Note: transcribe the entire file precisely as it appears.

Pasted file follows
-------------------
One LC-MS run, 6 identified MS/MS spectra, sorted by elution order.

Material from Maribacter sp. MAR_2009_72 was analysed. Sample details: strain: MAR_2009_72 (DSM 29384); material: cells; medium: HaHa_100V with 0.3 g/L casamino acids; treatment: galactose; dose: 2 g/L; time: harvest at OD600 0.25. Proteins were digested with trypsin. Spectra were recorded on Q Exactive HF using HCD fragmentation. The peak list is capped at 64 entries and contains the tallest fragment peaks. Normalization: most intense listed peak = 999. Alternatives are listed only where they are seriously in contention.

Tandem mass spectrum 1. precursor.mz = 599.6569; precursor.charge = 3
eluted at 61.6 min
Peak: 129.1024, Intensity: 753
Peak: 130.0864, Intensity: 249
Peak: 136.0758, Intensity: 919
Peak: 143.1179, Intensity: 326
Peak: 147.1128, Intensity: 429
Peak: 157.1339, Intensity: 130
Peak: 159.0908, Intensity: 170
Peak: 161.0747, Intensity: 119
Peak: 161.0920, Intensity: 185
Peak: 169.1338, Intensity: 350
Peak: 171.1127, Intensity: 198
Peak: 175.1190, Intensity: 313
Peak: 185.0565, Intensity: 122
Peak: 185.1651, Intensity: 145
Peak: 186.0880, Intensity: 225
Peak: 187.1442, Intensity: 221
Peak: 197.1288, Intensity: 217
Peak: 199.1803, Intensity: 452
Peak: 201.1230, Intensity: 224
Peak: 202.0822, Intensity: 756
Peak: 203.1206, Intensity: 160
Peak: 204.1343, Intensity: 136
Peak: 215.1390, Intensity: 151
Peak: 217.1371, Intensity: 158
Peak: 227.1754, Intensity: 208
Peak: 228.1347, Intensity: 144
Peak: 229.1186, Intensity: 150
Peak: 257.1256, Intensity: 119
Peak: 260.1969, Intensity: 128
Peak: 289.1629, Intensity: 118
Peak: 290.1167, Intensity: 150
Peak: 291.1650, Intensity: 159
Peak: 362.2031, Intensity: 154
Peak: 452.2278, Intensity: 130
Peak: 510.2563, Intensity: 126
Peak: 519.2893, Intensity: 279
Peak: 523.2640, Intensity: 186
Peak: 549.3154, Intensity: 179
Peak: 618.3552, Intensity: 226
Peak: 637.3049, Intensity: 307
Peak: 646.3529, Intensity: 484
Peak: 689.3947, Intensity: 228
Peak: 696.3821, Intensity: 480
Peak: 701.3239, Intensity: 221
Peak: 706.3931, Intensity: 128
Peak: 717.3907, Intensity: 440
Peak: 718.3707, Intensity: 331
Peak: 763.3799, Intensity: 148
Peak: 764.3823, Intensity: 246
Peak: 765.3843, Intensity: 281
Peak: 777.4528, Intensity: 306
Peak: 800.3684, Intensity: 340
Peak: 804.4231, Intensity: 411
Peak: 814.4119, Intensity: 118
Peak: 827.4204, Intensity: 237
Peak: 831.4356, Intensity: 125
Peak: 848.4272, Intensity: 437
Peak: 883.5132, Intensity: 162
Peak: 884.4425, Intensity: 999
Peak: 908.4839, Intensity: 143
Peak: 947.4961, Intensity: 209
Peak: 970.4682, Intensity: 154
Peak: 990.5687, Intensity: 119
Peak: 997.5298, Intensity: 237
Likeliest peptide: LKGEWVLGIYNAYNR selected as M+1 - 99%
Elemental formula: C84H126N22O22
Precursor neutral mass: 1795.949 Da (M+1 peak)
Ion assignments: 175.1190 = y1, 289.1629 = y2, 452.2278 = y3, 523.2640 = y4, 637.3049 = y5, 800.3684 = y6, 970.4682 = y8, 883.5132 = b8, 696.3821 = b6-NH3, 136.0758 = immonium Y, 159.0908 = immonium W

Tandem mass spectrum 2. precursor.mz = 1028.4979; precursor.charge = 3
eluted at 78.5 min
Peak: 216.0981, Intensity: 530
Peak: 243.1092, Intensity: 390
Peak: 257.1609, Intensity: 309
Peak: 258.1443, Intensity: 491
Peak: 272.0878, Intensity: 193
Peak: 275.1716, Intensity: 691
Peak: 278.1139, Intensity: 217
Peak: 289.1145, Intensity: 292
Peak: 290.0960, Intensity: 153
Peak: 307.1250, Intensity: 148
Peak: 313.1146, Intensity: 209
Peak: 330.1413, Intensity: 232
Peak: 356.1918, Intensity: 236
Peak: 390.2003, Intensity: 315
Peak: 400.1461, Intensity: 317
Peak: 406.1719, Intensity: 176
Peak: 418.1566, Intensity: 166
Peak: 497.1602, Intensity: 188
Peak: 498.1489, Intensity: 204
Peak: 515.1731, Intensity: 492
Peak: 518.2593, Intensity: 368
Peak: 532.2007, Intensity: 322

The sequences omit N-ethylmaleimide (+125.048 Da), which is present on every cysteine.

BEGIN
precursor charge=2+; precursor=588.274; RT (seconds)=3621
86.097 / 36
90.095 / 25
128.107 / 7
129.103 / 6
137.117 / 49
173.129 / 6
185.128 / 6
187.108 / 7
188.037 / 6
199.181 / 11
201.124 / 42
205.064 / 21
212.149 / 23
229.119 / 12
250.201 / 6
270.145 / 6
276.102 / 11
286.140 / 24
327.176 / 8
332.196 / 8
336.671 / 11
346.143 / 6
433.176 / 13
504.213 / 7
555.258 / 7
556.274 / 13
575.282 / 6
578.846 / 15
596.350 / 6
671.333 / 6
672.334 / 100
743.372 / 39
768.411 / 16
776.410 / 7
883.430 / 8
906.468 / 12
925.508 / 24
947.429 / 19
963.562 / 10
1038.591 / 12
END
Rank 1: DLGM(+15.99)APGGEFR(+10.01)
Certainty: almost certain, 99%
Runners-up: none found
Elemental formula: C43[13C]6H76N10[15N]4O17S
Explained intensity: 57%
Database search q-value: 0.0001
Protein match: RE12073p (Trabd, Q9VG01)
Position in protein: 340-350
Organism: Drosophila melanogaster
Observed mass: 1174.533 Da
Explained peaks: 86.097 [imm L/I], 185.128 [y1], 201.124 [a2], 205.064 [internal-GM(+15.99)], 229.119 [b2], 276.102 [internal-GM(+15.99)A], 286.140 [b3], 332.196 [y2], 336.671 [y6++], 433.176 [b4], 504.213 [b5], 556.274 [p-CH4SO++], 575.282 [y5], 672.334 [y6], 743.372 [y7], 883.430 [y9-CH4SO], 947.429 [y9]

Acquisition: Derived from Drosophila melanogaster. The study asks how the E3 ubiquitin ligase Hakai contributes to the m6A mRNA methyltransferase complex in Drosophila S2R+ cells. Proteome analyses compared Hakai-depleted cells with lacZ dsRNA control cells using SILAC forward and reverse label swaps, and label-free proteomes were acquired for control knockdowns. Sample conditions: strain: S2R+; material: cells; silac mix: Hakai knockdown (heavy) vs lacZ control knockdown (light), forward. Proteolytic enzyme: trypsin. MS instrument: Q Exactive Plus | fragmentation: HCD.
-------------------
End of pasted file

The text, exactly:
One LC-MS run, 6 identified MS/MS spectra, sorted by elution order.

Material from Maribacter sp. MAR_2009_72 was analysed. Sample details: strain: MAR_2009_72 (DSM 29384); material: cells; medium: HaHa_100V with 0.3 g/L casamino acids; treatment: galactose; dose: 2 g/L; time: harvest at OD600 0.25. Proteins were digested with trypsin. Spectra were recorded on Q Exactive HF using HCD fragmentation. The peak list is capped at 64 entries and contains the tallest fragment peaks. Normalization: most intense listed peak = 999. Alternatives are listed only where they are seriously in contention.

Tandem mass spectrum 1. precursor.mz = 599.6569; precursor.charge = 3
eluted at 61.6 min
Peak: 129.1024, Intensity: 753
Peak: 130.0864, Intensity: 249
Peak: 136.0758, Intensity: 919
Peak: 143.1179, Intensity: 326
Peak: 147.1128, Intensity: 429
Peak: 157.1339, Intensity: 130
Peak: 159.0908, Intensity: 170
Peak: 161.0747, Intensity: 119
Peak: 161.0920, Intensity: 185
Peak: 169.1338, Intensity: 350
Peak: 171.1127, Intensity: 198
Peak: 175.1190, Intensity: 313
Peak: 185.0565, Intensity: 122
Peak: 185.1651, Intensity: 145
Peak: 186.0880, Intensity: 225
Peak: 187.1442, Intensity: 221
Peak: 197.1288, Intensity: 217
Peak: 199.1803, Intensity: 452
Peak: 201.1230, Intensity: 224
Peak: 202.0822, Intensity: 756
Peak: 203.1206, Intensity: 160
Peak: 204.1343, Intensity: 136
Peak: 215.1390, Intensity: 151
Peak: 217.1371, Intensity: 158
Peak: 227.1754, Intensity: 208
Peak: 228.1347, Intensity: 144
Peak: 229.1186, Intensity: 150
Peak: 257.1256, Intensity: 119
Peak: 260.1969, Intensity: 128
Peak: 289.1629, Intensity: 118
Peak: 290.1167, Intensity: 150
Peak: 291.1650, Intensity: 159
Peak: 362.2031, Intensity: 154
Peak: 452.2278, Intensity: 130
Peak: 510.2563, Intensity: 126
Peak: 519.2893, Intensity: 279
Peak: 523.2640, Intensity: 186
Peak: 549.3154, Intensity: 179
Peak: 618.3552, Intensity: 226
Peak: 637.3049, Intensity: 307
Peak: 646.3529, Intensity: 484
Peak: 689.3947, Intensity: 228
Peak: 696.3821, Intensity: 480
Peak: 701.3239, Intensity: 221
Peak: 706.3931, Intensity: 128
Peak: 717.3907, Intensity: 440
Peak: 718.3707, Intensity: 331
Peak: 763.3799, Intensity: 148
Peak: 764.3823, Intensity: 246
Peak: 765.3843, Intensity: 281
Peak: 777.4528, Intensity: 306
Peak: 800.3684, Intensity: 340
Peak: 804.4231, Intensity: 411
Peak: 814.4119, Intensity: 118
Peak: 827.4204, Intensity: 237
Peak: 831.4356, Intensity: 125
Peak: 848.4272, Intensity: 437
Peak: 883.5132, Intensity: 162
Peak: 884.4425, Intensity: 999
Peak: 908.4839, Intensity: 143
Peak: 947.4961, Intensity: 209
Peak: 970.4682, Intensity: 154
Peak: 990.5687, Intensity: 119
Peak: 997.5298, Intensity: 237
Likeliest peptide: LKGEWVLGIYNAYNR selected as M+1 - 99%
Elemental formula: C84H126N22O22
Precursor neutral mass: 1795.949 Da (M+1 peak)
Ion assignments: 175.1190 = y1, 289.1629 = y2, 452.2278 = y3, 523.2640 = y4, 637.3049 = y5, 800.3684 = y6, 970.4682 = y8, 883.5132 = b8, 696.3821 = b6-NH3, 136.0758 = immonium Y, 159.0908 = immonium W

Tandem mass spectrum 2. precursor.mz = 1028.4979; precursor.charge = 3
eluted at 78.5 min
Peak: 216.0981, Intensity: 530
Peak: 243.1092, Intensity: 390
Peak: 257.1609, Intensity: 309
Peak: 258.1443, Intensity: 491
Peak: 272.0878, Intensity: 193
Peak: 275.1716, Intensity: 691
Peak: 278.1139, Intensity: 217
Peak: 289.1145, Intensity: 292
Peak: 290.0960, Intensity: 153
Peak: 307.1250, Intensity: 148
Peak: 313.1146, Intensity: 209
Peak: 330.1413, Intensity: 232
Peak: 356.1918, Intensity: 236
Peak: 390.2003, Intensity: 315
Peak: 400.1461, Intensity: 317
Peak: 406.1719, Intensity: 176
Peak: 418.1566, Intensity: 166
Peak: 497.1602, Intensity: 188
Peak: 498.1489, Intensity: 204
Peak: 515.1731, Intensity: 492
Peak: 518.2593, Intensity: 368
Peak: 532.2007, Intensity: 322

The sequences omit N-ethylmaleimide (+125.048 Da), which is present on every cysteine.

BEGIN
precursor charge=2+; precursor=588.274; RT (seconds)=3621
86.097 / 36
90.095 / 25
128.107 / 7
129.103 / 6
137.117 / 49
173.129 / 6
185.128 / 6
187.108 / 7
188.037 / 6
199.181 / 11
201.124 / 42
205.064 / 21
212.149 / 23
229.119 / 12
250.201 / 6
270.145 / 6
276.102 / 11
286.140 / 24
327.176 / 8
332.196 / 8
336.671 / 11
346.143 / 6
433.176 / 13
504.213 / 7
555.258 / 7
556.274 / 13
575.282 / 6
578.846 / 15
596.350 / 6
671.333 / 6
672.334 / 100
743.372 / 39
768.411 / 16
776.410 / 7
883.430 / 8
906.468 / 12
925.508 / 24
947.429 / 19
963.562 / 10
1038.591 / 12
END
Rank 1: DLGM(+15.99)APGGEFR(+10.01)
Certainty: almost certain, 99%
Runners-up: none found
Elemental formula: C43[13C]6H76N10[15N]4O17S
Explained intensity: 57%
Database search q-value: 0.0001
Protein match: RE12073p (Trabd, Q9VG01)
Position in protein: 340-350
Organism: Drosophila melanogaster
Observed mass: 1174.533 Da
Explained peaks: 86.097 [imm L/I], 185.128 [y1], 201.124 [a2], 205.064 [internal-GM(+15.99)], 229.119 [b2], 276.102 [internal-GM(+15.99)A], 286.140 [b3], 332.196 [y2], 336.671 [y6++], 433.176 [b4], 504.213 [b5], 556.274 [p-CH4SO++], 575.282 [y5], 672.334 [y6], 743.372 [y7], 883.430 [y9-CH4SO], 947.429 [y9]

Acquisition: Derived from Drosophila melanogaster. The study asks how the E3 ubiquitin ligase Hakai contributes to the m6A mRNA methyltransferase complex in Drosophila S2R+ cells. Proteome analyses compared Hakai-depleted cells with lacZ dsRNA control cells using SILAC forward and reverse label swaps, and label-free proteomes were acquired for control knockdowns. Sample conditions: strain: S2R+; material: cells; silac mix: Hakai knockdown (heavy) vs lacZ control knockdown (light), forward. Proteolytic enzyme: trypsin. MS instrument: Q Exactive Plus | fragmentation: HCD.